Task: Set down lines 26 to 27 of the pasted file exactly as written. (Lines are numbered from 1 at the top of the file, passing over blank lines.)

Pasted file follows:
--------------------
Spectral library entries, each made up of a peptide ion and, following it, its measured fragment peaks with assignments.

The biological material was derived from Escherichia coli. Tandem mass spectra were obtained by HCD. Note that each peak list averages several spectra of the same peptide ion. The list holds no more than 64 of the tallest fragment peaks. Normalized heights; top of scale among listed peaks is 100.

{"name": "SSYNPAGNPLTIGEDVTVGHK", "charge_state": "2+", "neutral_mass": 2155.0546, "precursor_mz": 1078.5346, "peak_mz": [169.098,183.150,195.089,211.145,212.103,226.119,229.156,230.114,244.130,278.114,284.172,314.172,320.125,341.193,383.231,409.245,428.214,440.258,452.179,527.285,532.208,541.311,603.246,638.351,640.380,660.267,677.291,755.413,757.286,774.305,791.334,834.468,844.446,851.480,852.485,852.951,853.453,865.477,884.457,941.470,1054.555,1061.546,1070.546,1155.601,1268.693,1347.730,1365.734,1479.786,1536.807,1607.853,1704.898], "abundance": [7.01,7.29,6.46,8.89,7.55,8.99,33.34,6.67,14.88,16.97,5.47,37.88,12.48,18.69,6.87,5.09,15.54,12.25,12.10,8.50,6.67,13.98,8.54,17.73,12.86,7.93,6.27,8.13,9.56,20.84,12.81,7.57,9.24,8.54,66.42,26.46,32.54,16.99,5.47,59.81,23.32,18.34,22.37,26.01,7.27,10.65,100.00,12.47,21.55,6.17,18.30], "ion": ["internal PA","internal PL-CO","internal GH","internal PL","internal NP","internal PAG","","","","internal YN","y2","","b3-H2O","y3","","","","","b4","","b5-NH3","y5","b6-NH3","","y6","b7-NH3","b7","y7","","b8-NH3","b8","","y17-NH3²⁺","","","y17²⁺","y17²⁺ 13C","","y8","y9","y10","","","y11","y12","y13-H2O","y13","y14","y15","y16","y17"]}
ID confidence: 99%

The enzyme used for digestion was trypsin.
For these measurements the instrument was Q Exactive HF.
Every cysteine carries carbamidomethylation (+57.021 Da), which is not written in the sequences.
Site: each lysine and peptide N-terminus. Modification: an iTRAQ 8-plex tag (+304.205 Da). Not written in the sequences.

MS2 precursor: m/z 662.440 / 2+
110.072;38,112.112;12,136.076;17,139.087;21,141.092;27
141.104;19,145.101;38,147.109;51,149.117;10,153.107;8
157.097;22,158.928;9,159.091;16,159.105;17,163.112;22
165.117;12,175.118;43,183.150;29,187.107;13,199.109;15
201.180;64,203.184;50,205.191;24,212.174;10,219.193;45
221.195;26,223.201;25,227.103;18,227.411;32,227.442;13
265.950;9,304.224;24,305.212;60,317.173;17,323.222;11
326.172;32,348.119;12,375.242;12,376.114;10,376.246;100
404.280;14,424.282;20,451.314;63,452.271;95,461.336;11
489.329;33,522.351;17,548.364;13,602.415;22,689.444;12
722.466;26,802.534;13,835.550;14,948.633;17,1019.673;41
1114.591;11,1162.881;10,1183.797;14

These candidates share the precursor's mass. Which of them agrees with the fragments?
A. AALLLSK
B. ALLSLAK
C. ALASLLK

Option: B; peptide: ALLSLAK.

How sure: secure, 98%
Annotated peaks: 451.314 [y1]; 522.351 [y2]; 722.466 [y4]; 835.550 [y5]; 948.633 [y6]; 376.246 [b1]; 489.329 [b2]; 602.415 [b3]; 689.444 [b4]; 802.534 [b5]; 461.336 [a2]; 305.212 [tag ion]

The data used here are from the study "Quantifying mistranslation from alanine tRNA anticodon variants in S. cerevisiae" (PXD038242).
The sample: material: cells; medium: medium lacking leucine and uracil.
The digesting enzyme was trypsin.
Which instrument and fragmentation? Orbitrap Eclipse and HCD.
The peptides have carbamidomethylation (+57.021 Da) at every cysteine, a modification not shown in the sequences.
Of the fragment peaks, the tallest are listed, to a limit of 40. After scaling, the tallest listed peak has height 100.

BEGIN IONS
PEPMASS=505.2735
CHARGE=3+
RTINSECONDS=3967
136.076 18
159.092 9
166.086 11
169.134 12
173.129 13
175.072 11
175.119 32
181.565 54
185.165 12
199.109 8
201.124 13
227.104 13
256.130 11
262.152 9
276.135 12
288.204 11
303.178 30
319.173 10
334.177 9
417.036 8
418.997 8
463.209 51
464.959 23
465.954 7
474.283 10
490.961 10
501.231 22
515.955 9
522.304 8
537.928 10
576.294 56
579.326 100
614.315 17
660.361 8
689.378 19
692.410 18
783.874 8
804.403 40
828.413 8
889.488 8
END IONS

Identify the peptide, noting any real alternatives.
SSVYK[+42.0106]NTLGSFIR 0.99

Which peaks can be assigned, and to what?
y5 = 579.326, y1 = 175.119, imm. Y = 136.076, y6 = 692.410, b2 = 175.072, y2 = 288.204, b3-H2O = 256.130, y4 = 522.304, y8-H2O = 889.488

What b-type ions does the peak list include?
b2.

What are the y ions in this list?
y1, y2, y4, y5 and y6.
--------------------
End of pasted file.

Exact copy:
Option: B; peptide: ALLSLAK.

How sure: secure, 98%